I sometimes repeated these panegyrics to Jess. She merely smiled, and said that the men haver most terrible when they are not at their work.

Hendry tried Jess sorely over the cloaks, and a time came when, only by exasperating her, could he get her to reply to his sallies.

"Wha wants an eleven an' a bit?" she retorted now and again.

"It's you 'at wants it," said Hendry, promptly.

"Did I ever say I wanted ane? What use could I hae for't?"

"That's the queistion," said Hendry. "Ye canna gang the length o' the door, so ye would never be able to wear't."

"Ay, weel," replied Jess, "I'll never hae the chance o' no bein' able to wear't, for, hooever muckle I wanted it, I couldna get it."

Jess's infatuation had in time the effect of making Hendry uncomfortable. In the attic he delivered himself of such sentiments as these:

"There's nae understandin' a woman. There's Jess 'at hasna her equal for cleverness in Thrums, man or woman, an' yet she's fair skeered about thae cloaks. Aince a woman sets her mind on something to wear, she's mair onreasonable than the stupidest man. Ay, it micht mak them humble to see hoo foolish they are syne. No, but it doesna do't.

"If it was a thing to be useful noo, I wouldna think the same o't, but she could never wear't. She kens she could never wear't, an' yet she's juist as keen to hae't.

"I dinna like to see her so wantin' a thing, an' no able to get it. But it's an awfu' sum, eleven an' a bit."

He tried to argue with her further.

"If ye had eleven an' a bit to fling awa," he said, "ye dinna mean to tell me 'at ye would buy a cloak instead o' cloth for a gown, or flannel for petticoats, or some useful thing?"

"As sure as death," said Jess, with unwonted vehemence, "if a cloak I could get, a cloak I would buy."

Hendry came up to tell me what Jess had said.

"It's a michty infatooation," he said, "but it shows hoo her heart's set on thae cloaks."

"Aince ye had it," he argued with her, "ye would juist hae to lock it awa in the drawers. Ye would never even be seein' 't."

"Ay, would I," said Jess. "I would often tak it oot an' look at it. Ay, an' I would aye ken it was there."

"But naebody would ken ye had it but yersel," said Hendry, who had a vague notion that this was a telling objection.

"Would they no?" answered Jess. "It would be a' through the toon afore nicht."

"Weel, all I can say," said Hendry, "is 'at ye're terrible foolish to tak the want o' sic a useless thing to heart."

"Am no takkin' 't to heart," retorted Jess, as usual.

Jess needed many things in her days that poverty kept from her to the end, and the cloak was merely a luxury. She would soon have let it slip by as something unattainable had not Hendry encouraged it to rankle in her mind. I cannot say when he first determined that Jess should have a cloak, come the money as it liked, for he was too ashamed of his weakness to admit his project to me. I remember, however, his saying to Jess one day:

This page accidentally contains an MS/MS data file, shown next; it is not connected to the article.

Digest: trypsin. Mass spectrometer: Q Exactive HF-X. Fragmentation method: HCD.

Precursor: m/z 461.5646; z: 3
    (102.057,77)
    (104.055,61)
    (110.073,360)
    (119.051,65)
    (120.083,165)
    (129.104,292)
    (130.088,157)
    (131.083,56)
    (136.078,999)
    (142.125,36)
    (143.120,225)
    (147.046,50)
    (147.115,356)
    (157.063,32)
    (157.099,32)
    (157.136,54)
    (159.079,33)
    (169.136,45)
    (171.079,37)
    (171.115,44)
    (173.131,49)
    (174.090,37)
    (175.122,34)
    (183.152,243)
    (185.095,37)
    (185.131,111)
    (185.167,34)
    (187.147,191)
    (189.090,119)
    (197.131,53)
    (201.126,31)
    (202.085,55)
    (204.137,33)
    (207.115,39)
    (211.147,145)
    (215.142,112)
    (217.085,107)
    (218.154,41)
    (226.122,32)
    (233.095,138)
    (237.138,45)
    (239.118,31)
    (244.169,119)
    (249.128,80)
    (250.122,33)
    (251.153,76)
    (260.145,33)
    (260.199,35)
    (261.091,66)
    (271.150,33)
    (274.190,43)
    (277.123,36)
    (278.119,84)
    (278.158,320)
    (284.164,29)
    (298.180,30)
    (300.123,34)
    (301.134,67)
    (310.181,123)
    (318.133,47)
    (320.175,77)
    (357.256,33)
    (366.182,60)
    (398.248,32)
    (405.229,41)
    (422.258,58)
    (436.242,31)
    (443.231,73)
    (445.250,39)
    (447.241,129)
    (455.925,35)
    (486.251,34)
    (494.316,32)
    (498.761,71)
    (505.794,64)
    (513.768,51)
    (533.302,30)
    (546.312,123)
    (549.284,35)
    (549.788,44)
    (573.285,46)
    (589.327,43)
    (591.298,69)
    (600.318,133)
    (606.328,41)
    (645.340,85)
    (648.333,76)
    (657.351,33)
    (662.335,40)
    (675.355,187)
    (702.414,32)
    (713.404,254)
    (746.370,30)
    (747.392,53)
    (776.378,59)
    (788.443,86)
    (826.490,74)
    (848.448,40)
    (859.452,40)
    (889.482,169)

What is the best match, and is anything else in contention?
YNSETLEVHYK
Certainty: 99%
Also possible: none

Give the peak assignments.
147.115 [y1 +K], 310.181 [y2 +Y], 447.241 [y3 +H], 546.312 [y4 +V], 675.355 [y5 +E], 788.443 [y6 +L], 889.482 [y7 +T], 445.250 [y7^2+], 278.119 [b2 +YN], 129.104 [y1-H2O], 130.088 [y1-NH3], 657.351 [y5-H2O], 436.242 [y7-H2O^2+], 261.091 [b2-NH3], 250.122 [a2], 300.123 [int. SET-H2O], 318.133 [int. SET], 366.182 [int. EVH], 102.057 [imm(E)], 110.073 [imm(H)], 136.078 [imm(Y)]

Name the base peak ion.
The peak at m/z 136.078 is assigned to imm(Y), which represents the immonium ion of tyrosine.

"I'll warrant you could mak a cloak yersel the marrows o' thae eleven and a bits, at half the price?"

"It would cost," said Jess, "sax an' saxpence, exactly. The cloth would be five shillins, an' the beads a shillin'. I have some braid 'at would do fine for the front, but the buttons would be sax-pence."

"Ye're sure o' that?"

"I ken fine, for I got Leeby to price the things in the shop."

"Ay, but it maun be ill to shape the cloaks richt. There was a queer cut aboot that ane Peter Dickie's new wife had on."

"Queer cut or no queer cut," said Jess, "I took the shape o' My Hobart's ane the day she was here at her tea, an' I could mak the identical o't for sax and sax."

"I dinna believe't," said Hendry, but when he and I were alone he told me, "There's no a doubt she could mak it. Ye heard her say she had ta'en the shape? Ay, that shows she's rale set on a cloak."

Had Jess known that Hendry had been saving up for months to buy her material for a cloak, she would not have let him do it. She could not know, however, for all the time he was scraping together his pence, he kept up a ring-ding-dang about her folly. Hendry gave Jess all the wages he weaved, except threepence weekly, most of which went in tobacco and snuff. The dulseman had perhaps a halfpenny from him in the fortnight. I noticed that for a long time Hendry neither smoked nor snuffed, and I knew that for years he had carried a shilling in his snuff-mull. The remainder of the money he must have made by extra work at his loom, by working harder, for he could scarcely have worked longer.

It was one day shortly before Jamie's return to Thrums that Jess saw Hendry pass the house and go down the brae when he ought to have come in to his brose. She sat at the window watching for him, and by and by he reappeared, carrying a parcel.

"Whaur on earth hae ye been?" she asked, "an' what's that you're carryin'?"

"Did ye think it was an eleven an' a bit?" said Hendry.

"No, I didna," answered Jess, indignantly.

Then Hendry slowly undid the knots of the string with which the parcel was tied. He took off the brown paper.

"There's yer cloth," he said, "an' here's one an' saxpence for the beads an' the buttons."

While Jess still stared he followed me ben the house.

"It's a terrible haver," he said, apologetically, "but she had set her heart on't."